Over the course of human history, our notion of rights has progressively broadened. Initially, rights were confined to the immediate family, tribe, and clan. Then they were widened to larger religious and political communities. Later, rights were expanded again to cover entire nations and, with the Universal Declaration of Human Rights in 1948, to protect the whole of humankind. The next logical step is to extend rights to other sentient beings. The abuse of animals is rooted in a form of human chauvinism that views non-human sentient beings as ‘other’. This mindset allows us the ‘excuse’ to look down on and mistreat them, including insulting, exploiting, abusing, dominating or even killing those ‘other’ beings. We stop seeing them as living, thinking, feeling creatures. Species difference and inferiority become a rationale for the infliction of suffering.
Let’s talk about emotions, mammals, birds and some other animals have a set of six basic emotions such as anger, fear, disgust, joy, sadness, and surprise. However, we humans are able to feel many other emotions that regulate our social behavior and the way we view the world: guilt, shame, pride, honor, awe, interest, envy, nostalgia, hope, despair, contempt and many others. While emotions like love and loyalty may be present in mammals that live in hierarchical societies, emotions like guilt, shame, and their counterparts pride and honor seem to be uniquely human. You (humans) are lucky to have these emotions, don’t stay in a bubble that you’re superior to non-humans. That’s not a desirable human characteristic. At least, not for me.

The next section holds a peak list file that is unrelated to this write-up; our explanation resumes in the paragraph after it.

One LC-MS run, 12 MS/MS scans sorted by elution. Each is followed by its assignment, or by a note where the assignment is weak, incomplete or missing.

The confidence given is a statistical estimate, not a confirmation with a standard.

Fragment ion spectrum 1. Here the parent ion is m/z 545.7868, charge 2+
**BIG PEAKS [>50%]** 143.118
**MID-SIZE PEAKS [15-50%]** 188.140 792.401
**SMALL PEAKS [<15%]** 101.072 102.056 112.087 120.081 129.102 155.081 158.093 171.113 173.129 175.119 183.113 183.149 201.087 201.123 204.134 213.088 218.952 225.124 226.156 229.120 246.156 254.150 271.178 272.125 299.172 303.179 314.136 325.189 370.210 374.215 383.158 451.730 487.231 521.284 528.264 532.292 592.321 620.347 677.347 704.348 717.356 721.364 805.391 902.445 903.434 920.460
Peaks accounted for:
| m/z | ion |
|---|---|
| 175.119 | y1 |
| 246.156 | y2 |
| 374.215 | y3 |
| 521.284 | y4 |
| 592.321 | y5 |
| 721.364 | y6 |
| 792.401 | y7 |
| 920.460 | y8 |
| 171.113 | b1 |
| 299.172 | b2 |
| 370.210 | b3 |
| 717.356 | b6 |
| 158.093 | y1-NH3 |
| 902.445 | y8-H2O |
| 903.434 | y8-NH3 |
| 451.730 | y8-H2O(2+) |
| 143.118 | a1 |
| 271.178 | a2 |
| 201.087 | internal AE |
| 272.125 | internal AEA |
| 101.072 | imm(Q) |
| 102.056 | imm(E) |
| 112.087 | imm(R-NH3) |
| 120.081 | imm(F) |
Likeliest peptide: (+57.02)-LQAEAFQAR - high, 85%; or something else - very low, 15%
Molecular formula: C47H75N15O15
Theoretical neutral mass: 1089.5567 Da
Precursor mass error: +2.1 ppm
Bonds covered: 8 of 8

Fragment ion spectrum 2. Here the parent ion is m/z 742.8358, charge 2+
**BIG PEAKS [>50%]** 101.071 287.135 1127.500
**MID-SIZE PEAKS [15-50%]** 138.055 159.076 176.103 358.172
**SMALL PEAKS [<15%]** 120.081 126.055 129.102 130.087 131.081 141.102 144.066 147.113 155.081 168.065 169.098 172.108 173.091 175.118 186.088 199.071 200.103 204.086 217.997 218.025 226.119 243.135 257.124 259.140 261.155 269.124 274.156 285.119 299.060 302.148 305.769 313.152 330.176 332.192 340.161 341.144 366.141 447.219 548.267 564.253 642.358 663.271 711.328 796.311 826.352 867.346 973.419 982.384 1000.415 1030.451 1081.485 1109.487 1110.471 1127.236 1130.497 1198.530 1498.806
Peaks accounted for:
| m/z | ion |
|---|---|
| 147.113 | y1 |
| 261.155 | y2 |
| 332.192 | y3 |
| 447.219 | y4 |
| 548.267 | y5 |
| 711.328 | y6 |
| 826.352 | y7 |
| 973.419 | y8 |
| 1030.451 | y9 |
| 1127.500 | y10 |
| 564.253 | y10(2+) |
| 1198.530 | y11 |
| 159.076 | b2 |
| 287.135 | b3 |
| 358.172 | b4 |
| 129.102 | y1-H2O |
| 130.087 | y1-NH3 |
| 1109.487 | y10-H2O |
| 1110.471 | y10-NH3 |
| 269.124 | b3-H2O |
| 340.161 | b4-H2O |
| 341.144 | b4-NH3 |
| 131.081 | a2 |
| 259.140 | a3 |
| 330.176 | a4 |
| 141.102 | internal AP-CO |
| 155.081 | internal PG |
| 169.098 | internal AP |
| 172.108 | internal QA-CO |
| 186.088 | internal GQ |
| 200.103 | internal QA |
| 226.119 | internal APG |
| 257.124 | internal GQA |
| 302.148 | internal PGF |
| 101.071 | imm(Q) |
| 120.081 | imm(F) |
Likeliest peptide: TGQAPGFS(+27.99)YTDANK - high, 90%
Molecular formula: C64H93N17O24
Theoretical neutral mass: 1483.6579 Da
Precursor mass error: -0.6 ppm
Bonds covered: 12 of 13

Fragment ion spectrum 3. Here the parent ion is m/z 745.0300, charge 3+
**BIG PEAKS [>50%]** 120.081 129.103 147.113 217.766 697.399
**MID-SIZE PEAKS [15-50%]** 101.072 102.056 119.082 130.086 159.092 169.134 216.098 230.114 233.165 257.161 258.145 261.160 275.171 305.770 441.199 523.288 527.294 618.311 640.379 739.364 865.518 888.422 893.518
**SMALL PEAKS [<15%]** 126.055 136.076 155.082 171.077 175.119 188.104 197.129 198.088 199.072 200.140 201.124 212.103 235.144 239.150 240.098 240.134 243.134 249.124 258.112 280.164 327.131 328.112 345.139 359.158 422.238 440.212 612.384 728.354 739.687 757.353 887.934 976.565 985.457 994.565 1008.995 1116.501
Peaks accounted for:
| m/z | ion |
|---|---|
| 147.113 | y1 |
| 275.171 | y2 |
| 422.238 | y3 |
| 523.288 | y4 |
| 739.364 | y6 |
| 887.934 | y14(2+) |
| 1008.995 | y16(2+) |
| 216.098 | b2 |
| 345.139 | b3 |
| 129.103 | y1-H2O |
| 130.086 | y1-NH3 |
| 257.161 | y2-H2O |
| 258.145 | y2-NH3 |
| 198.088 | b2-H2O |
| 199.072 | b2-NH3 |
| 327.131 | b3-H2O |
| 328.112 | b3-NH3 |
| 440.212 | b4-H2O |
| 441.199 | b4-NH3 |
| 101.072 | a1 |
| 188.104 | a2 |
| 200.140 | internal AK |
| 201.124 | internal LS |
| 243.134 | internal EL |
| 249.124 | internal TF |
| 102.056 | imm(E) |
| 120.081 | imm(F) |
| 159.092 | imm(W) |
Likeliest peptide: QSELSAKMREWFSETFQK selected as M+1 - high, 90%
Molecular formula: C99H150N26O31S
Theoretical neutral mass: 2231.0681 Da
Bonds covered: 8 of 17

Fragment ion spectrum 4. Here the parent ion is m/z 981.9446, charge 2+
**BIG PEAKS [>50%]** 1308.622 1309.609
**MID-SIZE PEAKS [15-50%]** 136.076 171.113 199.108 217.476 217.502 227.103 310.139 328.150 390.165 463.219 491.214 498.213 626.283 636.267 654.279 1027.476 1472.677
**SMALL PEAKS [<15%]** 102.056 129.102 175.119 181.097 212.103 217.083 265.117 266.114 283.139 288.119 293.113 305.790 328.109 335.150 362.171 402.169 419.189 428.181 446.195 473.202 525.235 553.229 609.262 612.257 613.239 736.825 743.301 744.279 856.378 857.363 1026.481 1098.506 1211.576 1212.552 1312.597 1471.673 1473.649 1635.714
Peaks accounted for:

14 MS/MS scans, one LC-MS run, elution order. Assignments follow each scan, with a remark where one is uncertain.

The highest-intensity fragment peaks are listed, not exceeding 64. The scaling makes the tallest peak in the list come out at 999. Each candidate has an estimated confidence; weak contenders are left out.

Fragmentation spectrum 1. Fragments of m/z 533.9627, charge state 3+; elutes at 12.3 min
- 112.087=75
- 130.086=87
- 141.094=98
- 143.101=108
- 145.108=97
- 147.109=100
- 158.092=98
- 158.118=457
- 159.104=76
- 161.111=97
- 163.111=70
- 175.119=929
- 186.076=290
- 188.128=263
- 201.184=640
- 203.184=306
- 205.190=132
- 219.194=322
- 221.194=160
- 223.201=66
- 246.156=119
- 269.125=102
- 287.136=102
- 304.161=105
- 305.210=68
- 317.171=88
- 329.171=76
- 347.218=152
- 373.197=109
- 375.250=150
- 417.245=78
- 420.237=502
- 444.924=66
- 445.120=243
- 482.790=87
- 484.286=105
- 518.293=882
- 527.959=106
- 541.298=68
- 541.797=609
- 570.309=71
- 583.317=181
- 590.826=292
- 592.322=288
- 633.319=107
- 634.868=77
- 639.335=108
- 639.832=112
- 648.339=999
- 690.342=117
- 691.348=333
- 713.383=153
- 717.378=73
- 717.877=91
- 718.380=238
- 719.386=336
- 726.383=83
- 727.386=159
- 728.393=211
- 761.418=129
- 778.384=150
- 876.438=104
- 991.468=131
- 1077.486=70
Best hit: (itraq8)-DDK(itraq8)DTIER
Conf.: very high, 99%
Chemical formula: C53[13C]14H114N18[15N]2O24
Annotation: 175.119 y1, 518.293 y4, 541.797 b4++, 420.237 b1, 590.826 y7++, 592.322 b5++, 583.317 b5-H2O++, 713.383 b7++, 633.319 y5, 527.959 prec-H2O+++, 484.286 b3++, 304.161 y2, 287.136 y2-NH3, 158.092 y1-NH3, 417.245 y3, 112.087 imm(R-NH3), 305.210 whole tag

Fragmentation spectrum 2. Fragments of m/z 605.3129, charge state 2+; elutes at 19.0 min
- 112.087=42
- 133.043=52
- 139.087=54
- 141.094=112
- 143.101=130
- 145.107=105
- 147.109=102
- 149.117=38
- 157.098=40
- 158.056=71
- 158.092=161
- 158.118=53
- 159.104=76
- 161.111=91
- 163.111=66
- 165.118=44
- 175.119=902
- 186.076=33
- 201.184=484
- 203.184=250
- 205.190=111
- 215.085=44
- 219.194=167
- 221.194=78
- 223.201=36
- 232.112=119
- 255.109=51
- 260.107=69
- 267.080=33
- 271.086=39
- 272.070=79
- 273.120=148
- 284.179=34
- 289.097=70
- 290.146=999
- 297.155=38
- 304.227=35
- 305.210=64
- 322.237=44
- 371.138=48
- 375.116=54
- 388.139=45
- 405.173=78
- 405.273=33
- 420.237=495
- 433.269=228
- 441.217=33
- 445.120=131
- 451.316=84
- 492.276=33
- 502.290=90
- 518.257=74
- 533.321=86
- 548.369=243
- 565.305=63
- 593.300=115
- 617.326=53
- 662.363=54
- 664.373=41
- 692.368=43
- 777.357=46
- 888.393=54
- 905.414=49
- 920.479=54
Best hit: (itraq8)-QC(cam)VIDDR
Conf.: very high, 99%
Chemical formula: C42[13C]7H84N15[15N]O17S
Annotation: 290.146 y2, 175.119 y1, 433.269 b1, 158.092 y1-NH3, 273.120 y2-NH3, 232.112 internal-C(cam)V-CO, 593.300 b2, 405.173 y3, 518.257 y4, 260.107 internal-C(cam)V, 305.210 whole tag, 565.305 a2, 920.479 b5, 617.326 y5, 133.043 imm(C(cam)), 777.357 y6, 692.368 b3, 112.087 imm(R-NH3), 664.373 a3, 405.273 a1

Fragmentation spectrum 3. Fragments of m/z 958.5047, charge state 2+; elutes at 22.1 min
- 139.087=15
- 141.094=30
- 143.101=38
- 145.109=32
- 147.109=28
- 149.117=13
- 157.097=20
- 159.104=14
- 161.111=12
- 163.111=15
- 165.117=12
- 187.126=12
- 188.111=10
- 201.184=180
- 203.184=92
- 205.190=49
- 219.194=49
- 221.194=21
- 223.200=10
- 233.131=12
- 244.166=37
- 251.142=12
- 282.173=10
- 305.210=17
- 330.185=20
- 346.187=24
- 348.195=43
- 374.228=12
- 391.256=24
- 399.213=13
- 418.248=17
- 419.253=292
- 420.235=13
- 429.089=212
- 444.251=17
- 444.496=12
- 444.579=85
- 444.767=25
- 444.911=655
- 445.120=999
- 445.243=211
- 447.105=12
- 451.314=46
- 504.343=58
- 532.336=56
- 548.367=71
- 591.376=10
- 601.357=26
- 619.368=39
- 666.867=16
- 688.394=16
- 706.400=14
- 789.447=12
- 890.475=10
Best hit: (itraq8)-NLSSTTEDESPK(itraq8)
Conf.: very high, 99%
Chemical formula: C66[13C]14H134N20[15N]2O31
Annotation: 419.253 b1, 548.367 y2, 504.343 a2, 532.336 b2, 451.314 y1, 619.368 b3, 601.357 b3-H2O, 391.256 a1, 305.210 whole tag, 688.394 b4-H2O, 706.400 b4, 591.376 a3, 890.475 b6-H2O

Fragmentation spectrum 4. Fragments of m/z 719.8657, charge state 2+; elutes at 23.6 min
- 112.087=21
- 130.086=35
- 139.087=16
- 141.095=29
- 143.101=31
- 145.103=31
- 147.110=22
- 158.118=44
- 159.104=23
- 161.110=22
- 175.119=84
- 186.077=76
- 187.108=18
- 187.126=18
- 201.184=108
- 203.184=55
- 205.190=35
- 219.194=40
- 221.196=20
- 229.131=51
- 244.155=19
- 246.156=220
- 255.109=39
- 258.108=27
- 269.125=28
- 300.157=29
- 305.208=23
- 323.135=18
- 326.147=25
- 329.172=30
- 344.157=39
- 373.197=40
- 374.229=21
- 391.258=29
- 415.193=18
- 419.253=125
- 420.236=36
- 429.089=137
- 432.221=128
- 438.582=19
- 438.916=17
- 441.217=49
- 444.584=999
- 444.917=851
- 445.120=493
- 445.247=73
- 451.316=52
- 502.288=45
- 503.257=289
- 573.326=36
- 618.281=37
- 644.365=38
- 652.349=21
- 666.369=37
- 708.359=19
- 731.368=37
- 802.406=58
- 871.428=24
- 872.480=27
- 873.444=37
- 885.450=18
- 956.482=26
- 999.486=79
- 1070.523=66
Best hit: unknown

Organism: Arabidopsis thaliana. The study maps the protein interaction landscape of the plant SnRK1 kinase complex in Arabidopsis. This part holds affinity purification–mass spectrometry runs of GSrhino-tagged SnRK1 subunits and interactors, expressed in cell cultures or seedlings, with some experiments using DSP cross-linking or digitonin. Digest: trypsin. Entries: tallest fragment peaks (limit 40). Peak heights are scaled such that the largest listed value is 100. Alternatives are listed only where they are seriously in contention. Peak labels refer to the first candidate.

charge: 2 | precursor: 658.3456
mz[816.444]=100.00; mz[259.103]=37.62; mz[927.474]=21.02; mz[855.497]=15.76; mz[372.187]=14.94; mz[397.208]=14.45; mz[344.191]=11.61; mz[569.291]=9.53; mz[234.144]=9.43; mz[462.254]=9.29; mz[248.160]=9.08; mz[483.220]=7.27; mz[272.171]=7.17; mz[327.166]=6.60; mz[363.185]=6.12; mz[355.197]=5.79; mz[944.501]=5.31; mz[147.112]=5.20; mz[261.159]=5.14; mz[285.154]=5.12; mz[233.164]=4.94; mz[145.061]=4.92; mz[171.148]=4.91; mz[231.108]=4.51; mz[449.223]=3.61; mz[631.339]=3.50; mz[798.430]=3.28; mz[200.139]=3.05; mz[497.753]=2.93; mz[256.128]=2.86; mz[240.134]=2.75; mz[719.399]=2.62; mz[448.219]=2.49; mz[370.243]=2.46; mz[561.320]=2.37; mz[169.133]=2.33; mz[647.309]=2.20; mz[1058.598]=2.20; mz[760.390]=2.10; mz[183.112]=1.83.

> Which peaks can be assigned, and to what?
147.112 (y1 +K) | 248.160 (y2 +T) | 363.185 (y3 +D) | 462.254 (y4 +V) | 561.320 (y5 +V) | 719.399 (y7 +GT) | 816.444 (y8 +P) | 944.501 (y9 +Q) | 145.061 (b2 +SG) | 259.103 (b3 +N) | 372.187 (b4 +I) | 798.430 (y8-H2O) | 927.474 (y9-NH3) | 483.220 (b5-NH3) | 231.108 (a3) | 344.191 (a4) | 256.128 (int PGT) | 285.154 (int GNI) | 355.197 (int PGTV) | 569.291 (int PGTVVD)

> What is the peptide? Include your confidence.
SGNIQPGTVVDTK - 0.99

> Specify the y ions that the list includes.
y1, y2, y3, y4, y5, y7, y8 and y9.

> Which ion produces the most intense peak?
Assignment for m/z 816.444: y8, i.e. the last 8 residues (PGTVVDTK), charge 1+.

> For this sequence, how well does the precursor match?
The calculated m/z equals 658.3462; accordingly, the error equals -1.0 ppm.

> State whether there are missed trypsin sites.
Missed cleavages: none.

Anti-animal prejudice runs deep. We even hear it in everyday conversation. Bigots often disparage other people with speciesist epithets. They accuse them of acting like a beast or behaving worse than an animal. This bigotry echoes the vile insults that black people are savages, women are bitches, and LGBT people are perverts. Although it is a controversial and uncomfortable comparison, there are parallels between human and animal slavery. Both involve similar ownership of other beings, and their confinement and exploitation. The images of Africans tethered in slave ships are not that different from those of farm animals imprisoned in pens and cages. The instruments of restraint used on animals in medical laboratories echo those used on Indian slaves in Britain prior to the 18th century.